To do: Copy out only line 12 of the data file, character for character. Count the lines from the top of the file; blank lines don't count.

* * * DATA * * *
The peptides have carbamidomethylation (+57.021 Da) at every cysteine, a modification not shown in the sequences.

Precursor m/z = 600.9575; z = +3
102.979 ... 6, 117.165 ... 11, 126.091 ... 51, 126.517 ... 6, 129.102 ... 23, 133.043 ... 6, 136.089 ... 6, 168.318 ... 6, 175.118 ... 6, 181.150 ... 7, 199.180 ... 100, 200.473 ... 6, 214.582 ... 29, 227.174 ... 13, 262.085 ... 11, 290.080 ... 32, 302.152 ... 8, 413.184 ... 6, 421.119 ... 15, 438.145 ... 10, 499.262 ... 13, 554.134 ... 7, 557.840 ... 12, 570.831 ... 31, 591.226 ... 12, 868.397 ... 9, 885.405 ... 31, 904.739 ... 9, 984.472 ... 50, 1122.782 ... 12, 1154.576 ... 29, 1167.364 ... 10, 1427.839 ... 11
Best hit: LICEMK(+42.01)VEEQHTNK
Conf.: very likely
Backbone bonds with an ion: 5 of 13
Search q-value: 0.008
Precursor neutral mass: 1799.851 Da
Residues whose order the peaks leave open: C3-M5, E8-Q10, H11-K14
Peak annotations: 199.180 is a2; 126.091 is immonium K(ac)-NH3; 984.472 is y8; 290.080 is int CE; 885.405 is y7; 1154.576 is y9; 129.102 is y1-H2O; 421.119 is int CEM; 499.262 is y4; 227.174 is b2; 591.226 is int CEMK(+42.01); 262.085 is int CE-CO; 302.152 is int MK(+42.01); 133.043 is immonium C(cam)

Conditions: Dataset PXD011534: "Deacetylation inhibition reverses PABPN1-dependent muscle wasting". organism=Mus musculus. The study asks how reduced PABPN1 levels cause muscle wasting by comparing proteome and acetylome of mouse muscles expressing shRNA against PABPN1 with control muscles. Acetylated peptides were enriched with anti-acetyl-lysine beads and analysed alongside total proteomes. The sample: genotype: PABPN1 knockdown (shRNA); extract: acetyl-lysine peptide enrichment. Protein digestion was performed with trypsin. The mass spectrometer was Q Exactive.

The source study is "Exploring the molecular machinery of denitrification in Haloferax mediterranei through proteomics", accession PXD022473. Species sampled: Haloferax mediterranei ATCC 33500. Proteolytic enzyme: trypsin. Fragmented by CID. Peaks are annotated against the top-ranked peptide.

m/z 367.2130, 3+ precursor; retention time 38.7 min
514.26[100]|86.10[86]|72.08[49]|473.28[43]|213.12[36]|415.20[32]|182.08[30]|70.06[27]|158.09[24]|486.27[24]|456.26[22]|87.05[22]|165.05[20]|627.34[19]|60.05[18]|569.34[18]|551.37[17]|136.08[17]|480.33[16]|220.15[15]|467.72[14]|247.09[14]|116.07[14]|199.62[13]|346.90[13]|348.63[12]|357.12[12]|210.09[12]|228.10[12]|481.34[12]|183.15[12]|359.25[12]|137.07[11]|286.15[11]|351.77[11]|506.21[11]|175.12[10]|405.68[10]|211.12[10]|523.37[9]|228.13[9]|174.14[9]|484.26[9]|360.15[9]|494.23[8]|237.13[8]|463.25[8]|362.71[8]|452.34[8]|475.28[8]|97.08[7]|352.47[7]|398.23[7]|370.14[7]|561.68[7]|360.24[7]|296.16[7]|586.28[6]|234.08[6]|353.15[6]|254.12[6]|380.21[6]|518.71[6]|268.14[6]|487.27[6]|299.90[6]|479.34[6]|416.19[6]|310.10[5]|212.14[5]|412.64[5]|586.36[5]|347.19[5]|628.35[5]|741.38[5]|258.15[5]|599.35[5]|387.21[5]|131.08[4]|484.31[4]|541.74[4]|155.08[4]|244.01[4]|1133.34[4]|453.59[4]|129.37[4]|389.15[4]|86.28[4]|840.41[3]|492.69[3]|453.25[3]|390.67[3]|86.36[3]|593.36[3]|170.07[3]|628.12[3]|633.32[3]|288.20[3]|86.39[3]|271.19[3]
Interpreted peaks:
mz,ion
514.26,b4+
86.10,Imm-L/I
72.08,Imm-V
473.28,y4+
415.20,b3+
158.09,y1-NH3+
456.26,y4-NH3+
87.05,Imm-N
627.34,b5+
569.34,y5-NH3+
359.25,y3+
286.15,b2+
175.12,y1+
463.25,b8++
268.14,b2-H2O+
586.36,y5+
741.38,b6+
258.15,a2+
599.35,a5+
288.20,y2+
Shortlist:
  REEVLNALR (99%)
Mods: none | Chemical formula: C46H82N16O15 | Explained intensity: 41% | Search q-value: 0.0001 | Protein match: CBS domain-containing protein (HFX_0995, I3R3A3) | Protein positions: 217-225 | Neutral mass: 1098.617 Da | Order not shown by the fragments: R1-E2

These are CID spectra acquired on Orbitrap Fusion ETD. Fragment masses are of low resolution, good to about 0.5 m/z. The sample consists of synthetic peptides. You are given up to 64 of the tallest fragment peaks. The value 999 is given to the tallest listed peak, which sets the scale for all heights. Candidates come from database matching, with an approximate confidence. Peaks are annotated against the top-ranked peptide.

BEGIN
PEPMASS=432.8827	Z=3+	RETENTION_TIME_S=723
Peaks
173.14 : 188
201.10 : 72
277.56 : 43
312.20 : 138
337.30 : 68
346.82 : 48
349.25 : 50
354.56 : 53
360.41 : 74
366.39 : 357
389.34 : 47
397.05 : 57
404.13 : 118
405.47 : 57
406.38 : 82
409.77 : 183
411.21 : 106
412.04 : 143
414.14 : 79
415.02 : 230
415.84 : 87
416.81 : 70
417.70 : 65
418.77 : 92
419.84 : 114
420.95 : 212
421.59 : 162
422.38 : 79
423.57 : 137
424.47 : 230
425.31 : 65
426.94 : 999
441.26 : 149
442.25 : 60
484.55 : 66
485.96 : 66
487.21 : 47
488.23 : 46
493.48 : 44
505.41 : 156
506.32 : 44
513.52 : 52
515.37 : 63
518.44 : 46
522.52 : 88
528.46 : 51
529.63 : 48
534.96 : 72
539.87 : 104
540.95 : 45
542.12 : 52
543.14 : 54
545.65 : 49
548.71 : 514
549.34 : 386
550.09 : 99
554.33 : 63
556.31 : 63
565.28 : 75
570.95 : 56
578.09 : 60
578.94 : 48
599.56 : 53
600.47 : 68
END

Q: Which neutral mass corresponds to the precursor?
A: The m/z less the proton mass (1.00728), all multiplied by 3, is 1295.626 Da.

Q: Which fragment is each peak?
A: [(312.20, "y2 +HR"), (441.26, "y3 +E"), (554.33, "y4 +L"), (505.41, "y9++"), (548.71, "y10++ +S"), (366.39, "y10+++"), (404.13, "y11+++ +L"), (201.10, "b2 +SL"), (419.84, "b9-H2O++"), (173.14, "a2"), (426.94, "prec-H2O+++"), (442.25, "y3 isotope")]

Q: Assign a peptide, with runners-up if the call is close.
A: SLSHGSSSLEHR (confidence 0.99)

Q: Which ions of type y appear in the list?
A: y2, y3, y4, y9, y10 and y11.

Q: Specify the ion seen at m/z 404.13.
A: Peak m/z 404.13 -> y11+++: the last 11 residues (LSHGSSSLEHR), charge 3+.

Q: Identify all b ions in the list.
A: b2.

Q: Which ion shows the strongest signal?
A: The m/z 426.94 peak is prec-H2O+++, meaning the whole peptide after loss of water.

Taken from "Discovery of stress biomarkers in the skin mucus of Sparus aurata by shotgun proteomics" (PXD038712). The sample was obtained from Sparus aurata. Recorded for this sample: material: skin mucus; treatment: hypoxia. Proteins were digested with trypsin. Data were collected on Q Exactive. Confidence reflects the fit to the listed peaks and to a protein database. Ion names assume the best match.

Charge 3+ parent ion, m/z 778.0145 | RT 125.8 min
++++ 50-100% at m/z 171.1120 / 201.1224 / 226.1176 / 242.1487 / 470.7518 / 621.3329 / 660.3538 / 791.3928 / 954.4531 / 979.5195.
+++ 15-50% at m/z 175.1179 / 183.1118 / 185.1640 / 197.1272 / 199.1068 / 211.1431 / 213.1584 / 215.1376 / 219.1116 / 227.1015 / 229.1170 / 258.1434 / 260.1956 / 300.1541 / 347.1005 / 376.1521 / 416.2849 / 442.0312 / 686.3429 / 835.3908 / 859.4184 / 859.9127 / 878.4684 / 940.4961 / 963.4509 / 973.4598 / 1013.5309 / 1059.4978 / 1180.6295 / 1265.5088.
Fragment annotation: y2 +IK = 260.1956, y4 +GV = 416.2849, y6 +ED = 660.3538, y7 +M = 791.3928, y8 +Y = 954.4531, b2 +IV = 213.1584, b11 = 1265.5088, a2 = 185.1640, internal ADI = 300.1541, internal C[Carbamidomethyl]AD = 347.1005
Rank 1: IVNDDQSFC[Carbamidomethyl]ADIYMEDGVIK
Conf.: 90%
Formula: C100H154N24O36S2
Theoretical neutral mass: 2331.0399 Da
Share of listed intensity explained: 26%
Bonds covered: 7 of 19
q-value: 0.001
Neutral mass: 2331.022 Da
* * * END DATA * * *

The source study is "Exploring the molecular machinery of denitrification in Haloferax mediterranei through proteomics", accession PXD022473. Species sampled: Haloferax mediterranei ATCC 33500. Proteolytic enzyme: trypsin. Fragmented by CID. Peaks are annotated against the top-ranked peptide.